We spend ourselves on what we value the most

“Yes, we spend ourselves on what we value the most.  Whether it’s money, time, energy, or emotions, we pour ourselves out on the thing that we deem most worthy of our devotion.”- Ann Swindell

In Chapter 3 (“When Waiting Costs You Everything”) of Still Waiting, Ann Swindell discusses the high price of hiding.  On a personal note, Ann states that she found herself unable to untangle the lie from the truth.  Thus, she believed any brokenness tainted the successes in her life.  She failed to realize her daily failures with truth didn’t define her or negate her strengths.

But, Ann asks, at what cost?  Hiding her condition from her friends and teammates cost her a great deal.  Ann paid in time, energy, and friendships.  In contrast, friendships build on the back of brokenness.  Also, intimacy often stems from shared pain.

Furthermore, we feel desperate when we need something from God.  We frantically await His response and action.  To varying degrees, we all surrender time, energy, emotional wholeness, and sometimes money, to cover up our weakest places.

However, while desperation has it’s own cost, we face another cost in our painful places.  The cost of waiting.  Ms. Swindell explains:

“When we have to wait for God to move on our behalf — when we find ourselves at the end of whatever rope we’re hugging — it’s painful.  That’s because waiting demands that we pay . . . because when we are forced to wait for God’s work — for his healing, for his provision, for his answer — the waiting itself becomes a high cost.  We come to a point in waiting for his breakthrough when it feels like too much to bear.  The waiting is the thing that hurts — sometimes even more than the initial pain we faced.”

Today’s question: How do we spend ourselves on what we value the most?  Please share.

Tomorrow’s blog: “The cost of waiting — payment of our self-sufficiency”

The worst kind of waiting there is

“But really the worst kind of waiting there is comes when you or I have to wait on God.”- Dr. Tony Evans

“How long, O LORD, will I call for help, and You will not hear.”- Habakkuk 1:2 (NASB)

In Chapter 15 (“The Patience of Detours”) of Detours , Dr. Tony Evans states that, although patience is a virtue, we find it difficult to come by.  Yet, while all kinds of earthly waiting inconvenience us, the worst kind of waiting comes when we wait on God.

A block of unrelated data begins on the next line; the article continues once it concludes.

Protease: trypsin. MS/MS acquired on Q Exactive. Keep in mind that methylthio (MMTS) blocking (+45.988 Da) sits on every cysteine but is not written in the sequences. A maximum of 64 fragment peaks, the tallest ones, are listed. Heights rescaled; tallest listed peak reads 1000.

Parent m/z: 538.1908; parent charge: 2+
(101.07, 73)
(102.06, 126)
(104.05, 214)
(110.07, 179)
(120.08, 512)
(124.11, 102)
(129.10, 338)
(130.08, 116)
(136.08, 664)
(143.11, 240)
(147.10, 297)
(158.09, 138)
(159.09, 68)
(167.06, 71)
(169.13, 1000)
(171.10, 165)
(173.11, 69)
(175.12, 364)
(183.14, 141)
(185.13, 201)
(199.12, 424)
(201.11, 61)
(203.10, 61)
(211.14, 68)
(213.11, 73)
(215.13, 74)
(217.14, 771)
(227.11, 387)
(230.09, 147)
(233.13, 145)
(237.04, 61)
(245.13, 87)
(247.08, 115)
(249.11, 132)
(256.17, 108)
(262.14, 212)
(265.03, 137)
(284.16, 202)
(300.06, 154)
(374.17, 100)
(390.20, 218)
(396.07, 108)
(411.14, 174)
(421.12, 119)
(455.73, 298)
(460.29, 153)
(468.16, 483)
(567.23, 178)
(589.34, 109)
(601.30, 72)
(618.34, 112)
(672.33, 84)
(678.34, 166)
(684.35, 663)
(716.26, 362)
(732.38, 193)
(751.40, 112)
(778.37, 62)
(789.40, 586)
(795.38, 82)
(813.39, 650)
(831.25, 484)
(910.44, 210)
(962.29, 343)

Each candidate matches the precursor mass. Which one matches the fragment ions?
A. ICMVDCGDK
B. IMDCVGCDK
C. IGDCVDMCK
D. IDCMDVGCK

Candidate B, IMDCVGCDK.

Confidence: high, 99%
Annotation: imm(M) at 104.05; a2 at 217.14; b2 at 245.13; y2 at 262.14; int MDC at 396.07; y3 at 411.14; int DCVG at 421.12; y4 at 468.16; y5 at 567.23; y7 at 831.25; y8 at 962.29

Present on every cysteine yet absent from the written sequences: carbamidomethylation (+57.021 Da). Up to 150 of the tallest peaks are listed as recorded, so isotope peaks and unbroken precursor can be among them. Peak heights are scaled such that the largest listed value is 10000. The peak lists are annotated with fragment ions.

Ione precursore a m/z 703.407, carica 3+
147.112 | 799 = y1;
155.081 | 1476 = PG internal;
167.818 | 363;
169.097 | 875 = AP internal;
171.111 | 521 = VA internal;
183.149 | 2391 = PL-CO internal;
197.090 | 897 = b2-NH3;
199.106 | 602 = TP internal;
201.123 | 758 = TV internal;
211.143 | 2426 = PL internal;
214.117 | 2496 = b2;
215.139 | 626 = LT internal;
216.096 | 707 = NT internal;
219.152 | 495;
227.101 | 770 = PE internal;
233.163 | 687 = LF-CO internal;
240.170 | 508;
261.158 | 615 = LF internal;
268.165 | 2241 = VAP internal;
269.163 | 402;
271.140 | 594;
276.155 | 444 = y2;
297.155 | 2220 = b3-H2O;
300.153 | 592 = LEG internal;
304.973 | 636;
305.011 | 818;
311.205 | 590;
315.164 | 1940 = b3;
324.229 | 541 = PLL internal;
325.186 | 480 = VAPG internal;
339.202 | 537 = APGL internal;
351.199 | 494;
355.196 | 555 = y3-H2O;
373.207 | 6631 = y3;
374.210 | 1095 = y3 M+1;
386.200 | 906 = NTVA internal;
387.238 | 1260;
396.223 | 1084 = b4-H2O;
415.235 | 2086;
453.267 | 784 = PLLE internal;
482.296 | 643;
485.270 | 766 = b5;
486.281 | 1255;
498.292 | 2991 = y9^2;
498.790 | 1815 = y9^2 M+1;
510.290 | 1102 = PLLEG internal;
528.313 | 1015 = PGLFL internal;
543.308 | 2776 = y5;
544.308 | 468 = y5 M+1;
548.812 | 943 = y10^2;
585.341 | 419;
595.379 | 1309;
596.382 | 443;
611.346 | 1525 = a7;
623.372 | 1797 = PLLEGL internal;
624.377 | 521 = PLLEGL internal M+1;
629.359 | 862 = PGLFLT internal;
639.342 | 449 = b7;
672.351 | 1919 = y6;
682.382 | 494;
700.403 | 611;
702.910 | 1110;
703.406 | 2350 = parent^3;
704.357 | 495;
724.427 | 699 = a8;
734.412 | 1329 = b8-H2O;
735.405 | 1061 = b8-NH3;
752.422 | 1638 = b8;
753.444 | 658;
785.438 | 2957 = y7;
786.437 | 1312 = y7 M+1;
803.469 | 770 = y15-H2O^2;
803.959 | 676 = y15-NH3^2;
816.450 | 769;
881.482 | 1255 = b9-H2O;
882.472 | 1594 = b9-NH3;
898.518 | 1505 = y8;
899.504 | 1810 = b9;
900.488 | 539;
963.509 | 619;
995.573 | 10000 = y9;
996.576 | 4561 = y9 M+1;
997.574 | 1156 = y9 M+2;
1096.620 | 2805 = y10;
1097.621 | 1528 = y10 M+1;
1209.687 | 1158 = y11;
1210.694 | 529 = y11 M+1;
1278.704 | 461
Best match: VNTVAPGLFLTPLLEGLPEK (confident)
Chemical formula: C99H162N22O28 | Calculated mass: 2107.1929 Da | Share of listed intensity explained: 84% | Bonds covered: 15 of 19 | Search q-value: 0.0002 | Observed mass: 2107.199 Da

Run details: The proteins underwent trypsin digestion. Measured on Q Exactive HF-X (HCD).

Dr. Evans describes what happens when, despite our prayers and worship, nothing seems to change.  We still feel empty and stuck.  Thus, Tony gives voice to our feelings:

“Sometimes it seems that God takes so long that you can begin to wonder if believing in Him is even reasonable.  You begin to wonder if it’s even worth the effort.  What’s the upside to this thing called faith, God? . . . After a while you begin to feel that the relationship is too one-sided.  Then, when things get even worse, you may even consider pulling back.  Withholding worship, prayer, devotion — because it just doesn’t make sense anymore.”

As a result, we cry out to the Lord like Habakkuk.  However, over and over again, the Bible instructs us to wait on the Lord:

“I wait for the LORD, my soul does wait, and in His word do I hope.  My soul waits for the LORD more than the watchmen watch for the morning.  Indeed, more than the watchmen watch for the morning.”- Psalm 130:5-6 (NASB)

In conclusion, to dissipate doubt and dissolve despair, Dr. Evans states that we need to wait with:

  • anticipation
  • hope
  • longing
  • expectation
  • desire
  • faith and obedience

Today’s question: For you, what defines the worst kind of waiting?  Please share.

Tomorrow’s blog: “Learning to wait well- living as a child of God”

Like little children


And he said, “Truly I tell you, unless you change and become like little children, you will never enter the kingdom of heaven.”- Matthew 18:3

“Every child is an artist.  The problem is how to remain an artist once he grows up.”- Pablo Picasso

I completed my elementary/secondary student teaching practicum during the winter quarter of my senior year at Concordia Teachers College in River Forest, Illinois.  My elementary experience was with Diane Stuhlmacher’s first and second graders at Zion Lutheran School in Chicago.  Toward the end of my five week internship, Miss Stuhlmacher instructed each student to “secretly” draw a picture of me, often approaching their subject to take a closer look.  Completed impressions then were assembled into a class portfolio. It was presented to me on my last day with them.  While most drawings were typical of six and seven year olds, one picture stood out.  Georgette’s 7+ inch high figure didn’t miss a detail- from my brown hair and glasses to the distinctive pattern in my belt (my hands were behind my back).

Young children bring exuberance and a sense of wonder to learning.  John Ortberg (The Life You’ve Always Wanted) writes that preoccupation with self keeps adults from experiencing joy.  The minutes of life are divided into two categories: living and waiting to live.  We literally are killing time, unable to pour ourselves out for the joy of others or delighting in the infinite variety of small gifts God daily offers us.  Yet, the joy the happiest child shows is but a fraction of the joy that resides in God’s heart, as G. K. Chesterton speaks of in Orthodoxy:

“Because children have abounding vitality, because they are in spirit fierce and free, therefore they want things repeated and unchanged.  They always say ‘Do it again’; and the grown-up person does it again until he is nearly dead.  For grown-up people are not strong enough to exult in monotony.  But perhaps God is . . . . It is possible that God says every morning, ‘Do it again’ to the sun; and every evening, ‘Do it again’ to the moon.”

Compatibility with pain is one test of authentic joy. Worldly joy always is joy “in spite of” something. Theologian Karl Barth characterized joy as a “defiant nevertheless” slamming the door against bitterness and resentment.  It is an illusion to believe that joy will come someday when conditions change.  Today is the day to know joy. We, like little children, can be joy-carriers!





Luther High School South-Chicago, IL

Luther High School South-Chicago, IL